It has been long recognized that soft tissues, such as ligaments and muscle-tendon units, are important stabilizing structures of articulations. However, the exact magnitude and character of their contribution have been the subject of much controversy. Historically, paradoxes have been recognized in the articulations of the lower extremity which have dramatized this issue. For example, if osteoarthritis (OA) is considered to be a “wear and tear” process, the incidence of OA in the joints of the lower extremity should be proportional to load/unit area (L/A) over time. Since the hip, knee, and ankle are exposed to an identical number of cycles of load and carry approximately the same body mass, the relative incidence of OA in each of these articulations, over time, should be proportional to their relative size. However, it has been universally recognized that the knee, the largest of these articulations, is the most frequently undergoing arthroplasty; and the ankle appears, unless its architecture has been disrupted, virtually immune to OA over a lifetime of use. Implicit in this reality is the conclusion that OA is more than a L/A phenomenon.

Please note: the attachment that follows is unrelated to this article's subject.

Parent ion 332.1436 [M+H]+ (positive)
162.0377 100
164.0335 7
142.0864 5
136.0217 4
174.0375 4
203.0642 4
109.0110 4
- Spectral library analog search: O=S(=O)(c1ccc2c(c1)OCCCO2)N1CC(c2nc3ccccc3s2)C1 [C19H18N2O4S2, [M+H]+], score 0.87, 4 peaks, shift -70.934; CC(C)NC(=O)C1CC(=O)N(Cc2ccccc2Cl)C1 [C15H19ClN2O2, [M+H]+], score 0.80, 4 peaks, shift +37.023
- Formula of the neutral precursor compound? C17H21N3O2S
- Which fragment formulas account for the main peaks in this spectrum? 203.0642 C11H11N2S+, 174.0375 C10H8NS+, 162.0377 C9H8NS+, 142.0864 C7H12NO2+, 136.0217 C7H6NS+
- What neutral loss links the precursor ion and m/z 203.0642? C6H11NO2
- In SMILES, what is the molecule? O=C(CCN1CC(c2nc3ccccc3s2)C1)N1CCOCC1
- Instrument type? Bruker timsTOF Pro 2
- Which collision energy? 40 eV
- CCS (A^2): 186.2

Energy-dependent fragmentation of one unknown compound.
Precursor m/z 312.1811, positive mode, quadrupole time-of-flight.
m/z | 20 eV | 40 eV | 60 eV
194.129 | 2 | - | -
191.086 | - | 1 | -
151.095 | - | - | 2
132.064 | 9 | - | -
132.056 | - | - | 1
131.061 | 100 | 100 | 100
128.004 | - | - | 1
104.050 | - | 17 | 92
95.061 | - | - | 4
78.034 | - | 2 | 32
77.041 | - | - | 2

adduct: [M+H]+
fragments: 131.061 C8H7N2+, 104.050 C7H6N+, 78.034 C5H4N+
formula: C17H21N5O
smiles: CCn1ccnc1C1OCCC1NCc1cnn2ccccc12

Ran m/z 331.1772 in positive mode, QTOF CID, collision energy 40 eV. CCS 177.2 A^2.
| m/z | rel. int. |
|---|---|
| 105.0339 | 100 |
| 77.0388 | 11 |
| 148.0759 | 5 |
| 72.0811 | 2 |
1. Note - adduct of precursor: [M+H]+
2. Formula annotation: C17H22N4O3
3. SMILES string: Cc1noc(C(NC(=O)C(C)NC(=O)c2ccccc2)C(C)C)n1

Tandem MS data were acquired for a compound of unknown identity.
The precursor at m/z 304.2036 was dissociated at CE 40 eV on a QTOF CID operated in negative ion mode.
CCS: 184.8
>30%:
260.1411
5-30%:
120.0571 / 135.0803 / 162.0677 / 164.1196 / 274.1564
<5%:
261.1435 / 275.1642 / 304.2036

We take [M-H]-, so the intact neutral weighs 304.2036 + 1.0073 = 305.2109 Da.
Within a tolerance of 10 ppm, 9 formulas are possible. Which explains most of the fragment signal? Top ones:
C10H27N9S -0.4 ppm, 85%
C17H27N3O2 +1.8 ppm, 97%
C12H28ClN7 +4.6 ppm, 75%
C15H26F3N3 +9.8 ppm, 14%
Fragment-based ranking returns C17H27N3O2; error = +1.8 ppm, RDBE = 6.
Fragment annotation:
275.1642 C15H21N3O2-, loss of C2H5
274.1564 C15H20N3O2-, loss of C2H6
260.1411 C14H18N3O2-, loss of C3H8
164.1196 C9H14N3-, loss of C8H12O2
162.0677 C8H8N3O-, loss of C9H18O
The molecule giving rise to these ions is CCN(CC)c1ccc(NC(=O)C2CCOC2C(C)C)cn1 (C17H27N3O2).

In its most basic form OA is the consequence of compromise of the integrity of the surface layer of the articular cartilage. This leads to a loss of the unique hydrostatic, frictionless nature of intact articular movement. Stability of an articulation protects an articular surface from excessive frictional wear. As such the incidence of OA will be inversely proportional to the stability of a given articulation, with stability being provided by a combination of geometry and soft tissue stabilizers crossing a given joint.